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The New York Times
New York, New York, USA
New York, New York, USA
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2018-12-20 18:08:38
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In Their Own Words:
Because we’re journalists, we’re impatient. We want to gather the news as quickly as possible, using any technological resource available. And when we’re as sure of the story as we can be, we want to share it immediately, in whatever way reaches the most people. The Internet didn’t plant these ideas in our heads. We’ve always been this way.

We Were Wireless a Century Ago
On Sunday, April 14, 1912, The Times learned through wireless telegraphy that Titanic, on her maiden voyage to New York, had sent out a distress signal at 10:25 p.m. On the strength of this and other transmissions, Carr Van Anda, the managing editor, deduced correctly that the liner was not just damaged, but doomed. Readers awoke on Monday to learn from a bold front-page headline that Titanic was “sinking by the bow at midnight,” even as the drama was unfolding 1,100 miles out at sea.

A World War I Version of Google Earth
Few military encounters have been as bloody and prolonged as the Allies’ 1916 campaign against German lines near the Somme River in France. A Times correspondent, Cyril Brown, took to the skies in a German warplane (the U.S. was not yet fighting) from which he could survey the entire 25-mile front as if it were in miniature. “A transcendental bird’s-eye view… fills you with a haunting sense of unreality which is hard to shake off,” he told Times readers by cable on Aug. 18.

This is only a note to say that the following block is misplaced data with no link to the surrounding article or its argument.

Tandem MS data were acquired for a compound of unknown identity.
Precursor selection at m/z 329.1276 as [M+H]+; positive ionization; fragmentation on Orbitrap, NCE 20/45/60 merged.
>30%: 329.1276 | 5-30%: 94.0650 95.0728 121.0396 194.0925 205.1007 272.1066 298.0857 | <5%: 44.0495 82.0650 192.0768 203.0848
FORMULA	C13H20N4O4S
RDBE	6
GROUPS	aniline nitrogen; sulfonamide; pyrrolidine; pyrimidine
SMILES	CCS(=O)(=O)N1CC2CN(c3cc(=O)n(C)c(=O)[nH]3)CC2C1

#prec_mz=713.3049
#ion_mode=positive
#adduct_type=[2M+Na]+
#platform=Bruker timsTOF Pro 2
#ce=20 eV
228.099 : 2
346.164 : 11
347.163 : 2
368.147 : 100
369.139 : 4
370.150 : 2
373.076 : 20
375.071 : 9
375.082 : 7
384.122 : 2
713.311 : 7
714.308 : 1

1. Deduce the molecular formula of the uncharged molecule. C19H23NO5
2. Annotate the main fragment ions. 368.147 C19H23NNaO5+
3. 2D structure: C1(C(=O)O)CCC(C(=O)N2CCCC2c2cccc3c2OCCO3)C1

Refreshing the Homepage, at Home
World events have never fit a convenient, once-a-day timetable. In February 1948, The Times experimented with a “newspaper delivered by radio.” This four-page facsimile edition was to be transmitted hourly to cabinet-style receivers in subscribers’ homes. For the trial run, consoles were set up at big department stores. The news cycle obliged: Czechoslovakia fell to Soviet control and the Arab League threatened to cut the oil supply if the U.S. kept pushing for the partition of Palestine.

Seizing the Moment
Today, as throughout our history, innovation permeates every aspect of our business. From the use of multimedia in our long-form journalism to the mission of our Research & Development (R&D) group to look around corners, identifying, explicating and demonstrating the impending changes in media technology that will affect our business and the customers we serve. We remain committed to innovation because it’s who we are, as deep in our veins as our commitment to maintaining the highest standards in our journalism.